Lower Model 3 prices can’t prevent Tesla’s slide by 3% after deliveries fail to impress; Tesla opens orders to Europe and China

Tesla Inc. (TSLA) values plunged in trading after news it was cutting prices on the Model 3 to make up for the reduced federal tax credits in the U.S. On the other hand, Tesla confirmed receiving nearly 14,000 Model 3 orders for Europe — which has become a focus for the company. Orders are also open to China.

Engineered Design Insider Tesla model 3 2018Oil Gas Automotive Aerospace Industry Magazine
Tesla declined in share values against slightly dissapointing Model 3 deliveries due to the loss of federal tax credits.

 

With 56,065 Model 3s delivered, less than the projected 63,150, Tesla was at 300.51, down 3.19% as of January 3, 2019. Aside from delivery issues, U.S. demand is down after the $7500 federal tax credit was eliminated.

The $2,000 price cut on all three models — meant to help compensate for the reduction in federal tax credits for EVs — seems to have reinforced negative sentiment, or at the least made little impact on confidence. Investor’s still don’t know if Tesla will be profitable, and may not know for some weeks, although it did build 61,394 Model 3s in the last three months.

 

Engineered Design Insider 2018 Tesla Model interiorOil Gas Automotive Aerospace Industry Magazine
The unique interior of the model 3.

 

The main focus of Tesla will be filling Model 3 orders, especially in Europe and China — in part to offset the loss of revenue in the U.S.

On the Model S and Model X, 2018 also fell slightly short of the goal of 100,000 deliveries, although it was closer with 99,394 confirmed deliveries.

 

Engineered Design Insider Tesla model3 rightOil Gas Automotive Aerospace Industry Magazine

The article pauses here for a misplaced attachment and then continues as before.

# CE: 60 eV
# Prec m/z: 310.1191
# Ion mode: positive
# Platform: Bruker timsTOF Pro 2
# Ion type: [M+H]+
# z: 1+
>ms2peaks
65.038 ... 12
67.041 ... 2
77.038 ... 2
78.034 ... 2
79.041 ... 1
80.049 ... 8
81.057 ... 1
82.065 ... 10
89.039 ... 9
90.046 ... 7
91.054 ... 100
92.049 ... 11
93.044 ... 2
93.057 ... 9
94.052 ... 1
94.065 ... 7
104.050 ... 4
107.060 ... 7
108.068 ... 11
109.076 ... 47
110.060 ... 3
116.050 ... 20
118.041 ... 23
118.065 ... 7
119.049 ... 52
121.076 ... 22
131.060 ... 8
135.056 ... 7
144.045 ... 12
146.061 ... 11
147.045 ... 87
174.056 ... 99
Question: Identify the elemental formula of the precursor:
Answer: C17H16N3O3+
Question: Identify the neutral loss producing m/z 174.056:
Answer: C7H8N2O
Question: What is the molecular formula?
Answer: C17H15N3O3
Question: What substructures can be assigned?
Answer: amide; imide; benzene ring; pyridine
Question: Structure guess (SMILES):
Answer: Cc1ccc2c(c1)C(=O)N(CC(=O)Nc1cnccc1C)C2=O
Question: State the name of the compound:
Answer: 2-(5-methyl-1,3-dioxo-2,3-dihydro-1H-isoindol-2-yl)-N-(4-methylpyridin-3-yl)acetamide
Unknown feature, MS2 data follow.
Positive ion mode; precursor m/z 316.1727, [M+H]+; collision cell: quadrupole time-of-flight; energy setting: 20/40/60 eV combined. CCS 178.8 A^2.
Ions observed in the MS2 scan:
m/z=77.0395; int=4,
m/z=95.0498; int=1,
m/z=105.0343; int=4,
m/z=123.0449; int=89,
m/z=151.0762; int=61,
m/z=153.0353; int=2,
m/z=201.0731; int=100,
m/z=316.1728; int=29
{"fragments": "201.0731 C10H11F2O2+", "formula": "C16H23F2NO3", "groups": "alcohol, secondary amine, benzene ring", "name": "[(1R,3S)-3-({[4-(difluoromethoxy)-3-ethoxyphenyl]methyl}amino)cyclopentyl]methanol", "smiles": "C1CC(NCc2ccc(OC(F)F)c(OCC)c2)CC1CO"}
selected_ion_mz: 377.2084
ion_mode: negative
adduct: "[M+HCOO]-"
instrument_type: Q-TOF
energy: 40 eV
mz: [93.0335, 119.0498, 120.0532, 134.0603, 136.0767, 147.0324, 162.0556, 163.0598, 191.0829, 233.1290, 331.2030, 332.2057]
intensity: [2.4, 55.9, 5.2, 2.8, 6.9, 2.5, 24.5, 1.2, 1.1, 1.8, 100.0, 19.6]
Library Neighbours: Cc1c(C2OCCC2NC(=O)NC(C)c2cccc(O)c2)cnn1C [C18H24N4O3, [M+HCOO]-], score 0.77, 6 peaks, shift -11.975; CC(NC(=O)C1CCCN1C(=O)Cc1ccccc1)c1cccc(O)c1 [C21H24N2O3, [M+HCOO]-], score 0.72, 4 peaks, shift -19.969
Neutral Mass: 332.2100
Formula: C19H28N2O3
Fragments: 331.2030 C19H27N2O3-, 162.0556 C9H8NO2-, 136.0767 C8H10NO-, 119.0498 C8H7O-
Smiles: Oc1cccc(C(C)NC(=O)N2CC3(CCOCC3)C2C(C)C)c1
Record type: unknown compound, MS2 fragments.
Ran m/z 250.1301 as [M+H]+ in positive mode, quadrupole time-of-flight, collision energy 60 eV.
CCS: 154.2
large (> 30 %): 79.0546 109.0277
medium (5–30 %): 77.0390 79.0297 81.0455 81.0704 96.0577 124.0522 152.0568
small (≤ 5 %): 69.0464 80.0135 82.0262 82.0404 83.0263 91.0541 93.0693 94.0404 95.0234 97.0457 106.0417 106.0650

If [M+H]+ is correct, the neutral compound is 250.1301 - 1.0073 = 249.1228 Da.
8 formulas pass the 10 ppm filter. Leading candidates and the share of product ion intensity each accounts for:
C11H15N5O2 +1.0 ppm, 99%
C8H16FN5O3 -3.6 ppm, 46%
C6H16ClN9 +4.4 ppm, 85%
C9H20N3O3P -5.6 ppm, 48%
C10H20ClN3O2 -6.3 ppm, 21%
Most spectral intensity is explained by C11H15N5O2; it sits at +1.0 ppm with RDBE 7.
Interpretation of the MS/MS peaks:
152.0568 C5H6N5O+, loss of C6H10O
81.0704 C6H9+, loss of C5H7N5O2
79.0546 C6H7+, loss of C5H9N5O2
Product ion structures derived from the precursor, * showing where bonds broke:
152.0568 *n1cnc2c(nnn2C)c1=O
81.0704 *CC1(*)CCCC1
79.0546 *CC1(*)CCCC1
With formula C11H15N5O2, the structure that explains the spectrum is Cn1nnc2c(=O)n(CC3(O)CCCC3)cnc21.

Did you miss this?

Other Popular Stories

  • Five Seasons Ventures Invests in European Food and AgriTech
  • Toronto team receives $250,000 prize for human-powered helicopter
  • Final testing of Bombardier's C Series to begin
  • Ford to boost profits by cutting 1400 salaried workers in North America and Asia
  • SWISS inaugurates commercial flights of Bombardier's CS100
  • The advantages of laser welding: automation, quality, no tool wear
  • $ Trillions needed to decarbonise global energy supply to meet Paris Agreement targets
  • Colossal Fusion Project Set to Transform the Energy Industry
  • Oil supply rising even as demand growth falls; investment likely to be slashed further in 2017
  • Canadian companies should look to Mexico for export growth: HSBC Bank Canada
  • Ontario's electricity operator announces 16 solar, wind and hydro contracts
  • Thunder Child, the unsinkable boat? Self-righting, wavepiercing interceptor engineered to be the perfect boat for offshore patrol
  • Conditional approval for Northern Gateway pipeline
  • Drivers want hydrogen-fueled cars says Hyundai
  • Wind to provide 20 per cent of world's electricity by 2030: report
  • Overheated bearings, gearboxes among causes of wind turbine fires
  • $2 Billion expansion of Nova gas pipeline planned by TransCanada Corp to increase pipeline capacity
  • Siemens Canada, Manitoba Hydro sign $800 million contract
  • Lockheed Martin reveals breakthrough nuclear fusion process
  • GO Transit may deploy hydrogen-power rather than electric; consults with Canadian fuel cell technology company that worked on world's first hydrogen-powered train
Scroll to Top